The Highs and Low Ends | Jackson Free Press | Jackson, MS

The Highs and Low Ends

(Left to right) Matthew Zarba, Derrick Freeman and Julian Gosin of A Tribe Called Quest tribute band The Low End Theory Players Photo courtesy The Low End Theory Players

(Left to right) Matthew Zarba, Derrick Freeman and Julian Gosin of A Tribe Called Quest tribute band The Low End Theory Players Photo courtesy The Low End Theory Players

Iconic hip-hop act A Tribe Called Quest surprised many longtime listeners in late 2015 when the group seemingly began ramping up for a full return. There was a TV performance, a reissue of Tribe's debut album, 1990's "People's Instinctive Travels and the Paths of Rhythm," and then there were rumblings of something even more exciting—the group was working on its first new album in almost two decades.

That excitement shifted to sadness after Malik Taylor, better known as Phife Dawg, died from diabetes in March 2016. In honor of Taylor, producer Kamaal Ibn John Fareed, better known as Q-Tip, finished the group's final album, "We Got It from Here... Thank You 4 Your Service," and released it in November 2016.

Through all the emotional highs and lows of the last few years, Tribe's music has taken on new life in the South through New Orleans-based tribute band The Low End Theory Players.

Musician Derrick Freeman first started the act in October 2015 as a one-night costume-party band featuring emcee Matthew Zarba, better known as M@ Peoples, and members of Freeman's funk group, Smokers World, and funk-electronic act Gravity A, as well as Julian Gosin, who will not be at the band's Jackson show.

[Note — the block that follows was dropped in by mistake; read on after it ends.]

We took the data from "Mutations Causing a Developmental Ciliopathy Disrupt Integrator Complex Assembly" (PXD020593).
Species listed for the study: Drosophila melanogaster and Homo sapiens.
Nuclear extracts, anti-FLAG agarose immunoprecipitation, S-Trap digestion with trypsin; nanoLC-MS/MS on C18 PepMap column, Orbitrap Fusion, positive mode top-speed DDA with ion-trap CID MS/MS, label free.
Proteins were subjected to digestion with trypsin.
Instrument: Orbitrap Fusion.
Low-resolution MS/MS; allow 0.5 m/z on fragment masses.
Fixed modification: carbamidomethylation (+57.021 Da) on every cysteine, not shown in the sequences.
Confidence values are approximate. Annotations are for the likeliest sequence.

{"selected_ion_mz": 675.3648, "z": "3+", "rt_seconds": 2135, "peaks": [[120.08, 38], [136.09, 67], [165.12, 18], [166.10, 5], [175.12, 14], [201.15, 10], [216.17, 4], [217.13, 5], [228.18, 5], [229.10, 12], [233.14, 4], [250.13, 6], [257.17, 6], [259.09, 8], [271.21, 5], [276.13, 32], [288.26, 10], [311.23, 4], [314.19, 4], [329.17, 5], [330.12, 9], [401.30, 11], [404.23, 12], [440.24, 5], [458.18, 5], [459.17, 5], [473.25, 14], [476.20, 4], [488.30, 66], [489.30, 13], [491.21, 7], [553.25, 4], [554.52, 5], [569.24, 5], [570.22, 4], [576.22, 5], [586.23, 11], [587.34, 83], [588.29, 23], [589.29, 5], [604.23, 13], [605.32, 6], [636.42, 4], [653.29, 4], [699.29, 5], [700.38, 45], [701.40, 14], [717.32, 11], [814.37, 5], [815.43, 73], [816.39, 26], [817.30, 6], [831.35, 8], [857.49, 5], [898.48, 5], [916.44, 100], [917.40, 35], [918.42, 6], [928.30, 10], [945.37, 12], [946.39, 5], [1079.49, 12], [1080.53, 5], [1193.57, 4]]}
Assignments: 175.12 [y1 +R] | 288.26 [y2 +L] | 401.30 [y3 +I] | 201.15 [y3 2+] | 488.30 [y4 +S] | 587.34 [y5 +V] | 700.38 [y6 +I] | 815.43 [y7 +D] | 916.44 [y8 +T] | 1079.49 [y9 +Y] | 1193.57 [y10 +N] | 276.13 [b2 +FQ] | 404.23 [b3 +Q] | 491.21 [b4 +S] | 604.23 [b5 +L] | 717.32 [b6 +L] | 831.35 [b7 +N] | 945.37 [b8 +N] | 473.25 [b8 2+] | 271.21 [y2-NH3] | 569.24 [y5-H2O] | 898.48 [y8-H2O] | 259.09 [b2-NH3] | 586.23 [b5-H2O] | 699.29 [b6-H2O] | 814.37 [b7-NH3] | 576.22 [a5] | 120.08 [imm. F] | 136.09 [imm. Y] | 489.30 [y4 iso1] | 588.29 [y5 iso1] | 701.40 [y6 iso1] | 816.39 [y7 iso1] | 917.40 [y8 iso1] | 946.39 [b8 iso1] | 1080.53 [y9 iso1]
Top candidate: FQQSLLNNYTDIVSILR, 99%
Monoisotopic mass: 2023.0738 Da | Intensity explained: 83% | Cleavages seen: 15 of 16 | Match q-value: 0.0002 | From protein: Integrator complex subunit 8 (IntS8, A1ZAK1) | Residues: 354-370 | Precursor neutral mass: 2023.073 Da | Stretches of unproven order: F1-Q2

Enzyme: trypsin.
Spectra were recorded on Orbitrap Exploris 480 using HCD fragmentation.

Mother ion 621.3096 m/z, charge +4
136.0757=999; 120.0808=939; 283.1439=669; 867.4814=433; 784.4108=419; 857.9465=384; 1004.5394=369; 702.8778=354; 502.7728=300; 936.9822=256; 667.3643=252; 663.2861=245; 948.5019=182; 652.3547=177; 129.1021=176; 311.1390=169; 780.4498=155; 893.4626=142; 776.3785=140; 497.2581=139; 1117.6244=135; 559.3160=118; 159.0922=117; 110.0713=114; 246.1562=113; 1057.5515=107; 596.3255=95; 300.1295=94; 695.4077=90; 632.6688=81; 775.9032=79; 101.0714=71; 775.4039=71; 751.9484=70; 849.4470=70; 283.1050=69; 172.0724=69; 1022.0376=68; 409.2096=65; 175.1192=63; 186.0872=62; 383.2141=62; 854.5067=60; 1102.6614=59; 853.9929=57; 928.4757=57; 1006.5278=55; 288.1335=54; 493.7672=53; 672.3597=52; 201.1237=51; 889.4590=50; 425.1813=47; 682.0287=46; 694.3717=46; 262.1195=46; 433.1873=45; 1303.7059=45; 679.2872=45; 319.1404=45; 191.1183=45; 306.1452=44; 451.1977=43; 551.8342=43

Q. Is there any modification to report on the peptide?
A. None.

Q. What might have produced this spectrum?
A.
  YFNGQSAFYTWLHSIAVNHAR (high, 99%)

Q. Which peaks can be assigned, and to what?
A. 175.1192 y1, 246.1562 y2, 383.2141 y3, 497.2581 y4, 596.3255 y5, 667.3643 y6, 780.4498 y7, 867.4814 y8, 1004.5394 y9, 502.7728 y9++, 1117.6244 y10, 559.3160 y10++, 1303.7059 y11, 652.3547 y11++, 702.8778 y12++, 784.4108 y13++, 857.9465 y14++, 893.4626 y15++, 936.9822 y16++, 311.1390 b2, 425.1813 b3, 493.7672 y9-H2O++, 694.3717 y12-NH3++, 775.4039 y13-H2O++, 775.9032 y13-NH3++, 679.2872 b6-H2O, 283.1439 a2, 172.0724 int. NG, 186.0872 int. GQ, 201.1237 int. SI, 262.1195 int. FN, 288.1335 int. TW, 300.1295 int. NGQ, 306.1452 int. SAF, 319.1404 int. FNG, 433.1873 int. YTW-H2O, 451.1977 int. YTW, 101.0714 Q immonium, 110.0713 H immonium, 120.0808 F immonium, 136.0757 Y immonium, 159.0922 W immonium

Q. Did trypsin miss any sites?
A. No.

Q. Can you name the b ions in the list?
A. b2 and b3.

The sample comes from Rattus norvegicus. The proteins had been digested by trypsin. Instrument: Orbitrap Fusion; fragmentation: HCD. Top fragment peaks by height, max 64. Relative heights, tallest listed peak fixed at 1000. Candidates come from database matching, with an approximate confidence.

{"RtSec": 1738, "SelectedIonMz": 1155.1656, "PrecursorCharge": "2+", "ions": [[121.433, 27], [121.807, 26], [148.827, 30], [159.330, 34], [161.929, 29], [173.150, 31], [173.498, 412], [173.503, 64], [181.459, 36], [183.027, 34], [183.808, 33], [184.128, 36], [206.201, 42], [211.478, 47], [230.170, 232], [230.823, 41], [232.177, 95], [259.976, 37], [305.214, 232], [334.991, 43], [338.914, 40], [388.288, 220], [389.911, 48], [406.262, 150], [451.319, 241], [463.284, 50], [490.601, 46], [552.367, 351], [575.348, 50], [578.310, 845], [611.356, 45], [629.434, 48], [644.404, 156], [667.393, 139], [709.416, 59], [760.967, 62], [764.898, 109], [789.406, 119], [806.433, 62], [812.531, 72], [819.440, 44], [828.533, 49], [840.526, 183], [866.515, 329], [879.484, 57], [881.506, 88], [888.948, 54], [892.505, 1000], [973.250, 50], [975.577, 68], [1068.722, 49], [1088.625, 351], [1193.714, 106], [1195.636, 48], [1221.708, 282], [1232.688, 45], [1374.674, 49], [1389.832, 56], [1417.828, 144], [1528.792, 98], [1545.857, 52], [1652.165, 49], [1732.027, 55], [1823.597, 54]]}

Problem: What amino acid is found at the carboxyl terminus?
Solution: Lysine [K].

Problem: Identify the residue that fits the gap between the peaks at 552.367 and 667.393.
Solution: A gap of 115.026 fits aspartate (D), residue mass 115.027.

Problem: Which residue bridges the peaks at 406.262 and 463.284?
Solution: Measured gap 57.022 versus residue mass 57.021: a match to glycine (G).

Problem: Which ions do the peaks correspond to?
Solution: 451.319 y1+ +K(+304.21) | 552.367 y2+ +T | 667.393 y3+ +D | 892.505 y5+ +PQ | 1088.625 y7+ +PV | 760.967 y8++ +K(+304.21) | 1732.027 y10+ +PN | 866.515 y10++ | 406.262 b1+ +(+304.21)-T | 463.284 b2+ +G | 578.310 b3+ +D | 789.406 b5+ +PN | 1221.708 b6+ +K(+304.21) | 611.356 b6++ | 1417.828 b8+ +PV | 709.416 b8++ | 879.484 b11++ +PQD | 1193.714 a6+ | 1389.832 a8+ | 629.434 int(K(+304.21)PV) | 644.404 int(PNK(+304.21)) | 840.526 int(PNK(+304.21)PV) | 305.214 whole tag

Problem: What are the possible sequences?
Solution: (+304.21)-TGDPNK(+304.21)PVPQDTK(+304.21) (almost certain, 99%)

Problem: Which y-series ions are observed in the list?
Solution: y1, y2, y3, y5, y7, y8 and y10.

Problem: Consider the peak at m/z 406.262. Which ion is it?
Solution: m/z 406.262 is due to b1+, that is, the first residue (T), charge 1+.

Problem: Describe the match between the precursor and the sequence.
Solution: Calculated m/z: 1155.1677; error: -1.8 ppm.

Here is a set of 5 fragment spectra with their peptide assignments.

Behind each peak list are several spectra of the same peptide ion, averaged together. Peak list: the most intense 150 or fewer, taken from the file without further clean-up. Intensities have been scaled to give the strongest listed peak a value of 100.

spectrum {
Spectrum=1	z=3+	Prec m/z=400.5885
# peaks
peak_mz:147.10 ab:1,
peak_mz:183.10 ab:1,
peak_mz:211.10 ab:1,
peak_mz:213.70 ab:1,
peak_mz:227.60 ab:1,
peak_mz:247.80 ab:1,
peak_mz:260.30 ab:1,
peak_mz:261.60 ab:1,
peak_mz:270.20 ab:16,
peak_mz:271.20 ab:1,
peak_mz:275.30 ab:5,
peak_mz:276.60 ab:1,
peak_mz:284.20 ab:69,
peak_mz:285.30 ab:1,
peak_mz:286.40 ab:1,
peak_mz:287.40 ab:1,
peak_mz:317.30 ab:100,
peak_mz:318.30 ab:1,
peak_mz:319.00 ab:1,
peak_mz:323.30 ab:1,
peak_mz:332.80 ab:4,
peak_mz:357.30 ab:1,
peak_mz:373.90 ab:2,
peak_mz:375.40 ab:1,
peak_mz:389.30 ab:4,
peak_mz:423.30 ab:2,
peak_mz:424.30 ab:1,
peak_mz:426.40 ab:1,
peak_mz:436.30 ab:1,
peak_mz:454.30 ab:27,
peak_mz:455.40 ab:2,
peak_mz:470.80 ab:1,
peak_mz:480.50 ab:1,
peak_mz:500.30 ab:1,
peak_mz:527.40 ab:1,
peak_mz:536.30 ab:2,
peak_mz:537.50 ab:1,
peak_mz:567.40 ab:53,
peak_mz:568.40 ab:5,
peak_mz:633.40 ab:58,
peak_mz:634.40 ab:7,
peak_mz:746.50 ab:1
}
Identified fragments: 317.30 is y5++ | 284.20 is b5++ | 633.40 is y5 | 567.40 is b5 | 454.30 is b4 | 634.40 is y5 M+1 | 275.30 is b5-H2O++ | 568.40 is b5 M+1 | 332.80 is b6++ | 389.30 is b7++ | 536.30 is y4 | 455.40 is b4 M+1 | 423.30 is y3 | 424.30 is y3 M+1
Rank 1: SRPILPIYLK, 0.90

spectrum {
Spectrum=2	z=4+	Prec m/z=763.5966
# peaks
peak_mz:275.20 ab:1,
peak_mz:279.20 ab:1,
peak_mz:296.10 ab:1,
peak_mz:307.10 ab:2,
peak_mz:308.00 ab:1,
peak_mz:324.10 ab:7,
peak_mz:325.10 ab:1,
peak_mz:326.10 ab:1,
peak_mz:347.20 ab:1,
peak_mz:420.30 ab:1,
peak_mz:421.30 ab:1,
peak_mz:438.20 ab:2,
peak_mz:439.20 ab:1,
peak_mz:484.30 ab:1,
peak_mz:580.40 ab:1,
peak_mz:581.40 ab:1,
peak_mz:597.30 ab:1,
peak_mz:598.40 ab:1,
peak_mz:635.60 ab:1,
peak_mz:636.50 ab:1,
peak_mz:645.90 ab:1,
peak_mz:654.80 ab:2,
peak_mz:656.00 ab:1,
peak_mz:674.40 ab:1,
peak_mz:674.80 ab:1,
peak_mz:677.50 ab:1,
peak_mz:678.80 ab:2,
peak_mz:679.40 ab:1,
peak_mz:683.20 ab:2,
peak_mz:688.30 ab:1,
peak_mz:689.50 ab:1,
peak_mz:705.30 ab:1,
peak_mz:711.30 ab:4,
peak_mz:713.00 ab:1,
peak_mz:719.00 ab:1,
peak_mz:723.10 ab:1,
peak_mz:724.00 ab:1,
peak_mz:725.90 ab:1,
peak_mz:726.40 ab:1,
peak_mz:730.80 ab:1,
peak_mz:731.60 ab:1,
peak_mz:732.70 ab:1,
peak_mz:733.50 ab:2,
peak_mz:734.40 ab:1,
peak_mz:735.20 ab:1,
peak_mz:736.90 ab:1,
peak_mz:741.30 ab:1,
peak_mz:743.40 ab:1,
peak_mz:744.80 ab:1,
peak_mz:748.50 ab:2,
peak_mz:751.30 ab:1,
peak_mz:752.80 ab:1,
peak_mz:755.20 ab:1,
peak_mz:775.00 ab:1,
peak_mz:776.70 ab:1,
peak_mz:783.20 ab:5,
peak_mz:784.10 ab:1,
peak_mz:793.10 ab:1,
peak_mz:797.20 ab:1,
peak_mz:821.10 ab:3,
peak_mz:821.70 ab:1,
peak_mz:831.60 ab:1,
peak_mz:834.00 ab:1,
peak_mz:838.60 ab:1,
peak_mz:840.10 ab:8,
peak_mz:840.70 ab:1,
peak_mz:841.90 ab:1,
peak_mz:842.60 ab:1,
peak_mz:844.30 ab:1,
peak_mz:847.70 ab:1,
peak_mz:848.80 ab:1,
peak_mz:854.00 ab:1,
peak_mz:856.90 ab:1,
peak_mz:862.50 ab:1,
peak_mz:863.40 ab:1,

"What we tend to do is, every Halloween, we usually pick a particular record, or like one year we did all Jay Z songs, one year we did all Madonna songs, one year we did all Pink Floyd songs," Freeman says. "We had the idea to do (Tribe's) 'Midnight Marauders' record, or not even the whole record but hits from the record."

They prepared about six songs from the 1993 album and performed for about 60 people, which they assumed would be the end of it, but the reaction was overwhelming, Freeman says. Even months later, people would ask when they'd be doing a Tribe tribute show again, so the group decided to go bigger, performing a 20-song set at New Orleans bar Tipitina's last year. About 600 people attended—nearly full capacity, Freeman says.

While the response was unexpected, the Players didn't choose to emulate the hip-hop legends flippantly. Even before Phife Dawg's death, Freeman says he understood the weight of standing in the shoes of Tribe's head emcee, as he had grown up with the group's music as a major influence, despite focusing on jazz in his early days.

"The musicality of their hip-hop, the jazzy elements of their music, always intrigued me and (many) musicians," Freeman says. "Tribe was one of those hip-hop bands that musicians were always intrigued by because they sampled from jazz records, and they kind of understood forms of music better than a lot of rap producers did back in their time."

While The Low End Theory Players have performed more frequently in recent months, Freeman says that won't usually be the case, and not just because the musicians are focused on their other projects. Recently, Fareed and the other remaining Tribe members, Ali Shaheed Muhammad and Jacobi White, have been touring more often, which could mean the Players' days are numbered. In comparison, Freeman points to another New Orleans tribute band, Sabotage, which also features many of his band mates.

"(Sabotage is) an extremely unique thing because you know you're never going to see the Beastie Boys again," he says. "You will see Tribe again shortly. So we don't know about the longevity of it. Is Tribe going on tour going to help us, or is it going to kill us? We don't really know."

The Low End Theory Players perform at 10 p.m., Saturday, April 15, at Martin's Restaurant & Bar (214 S. State St.). For more information, visit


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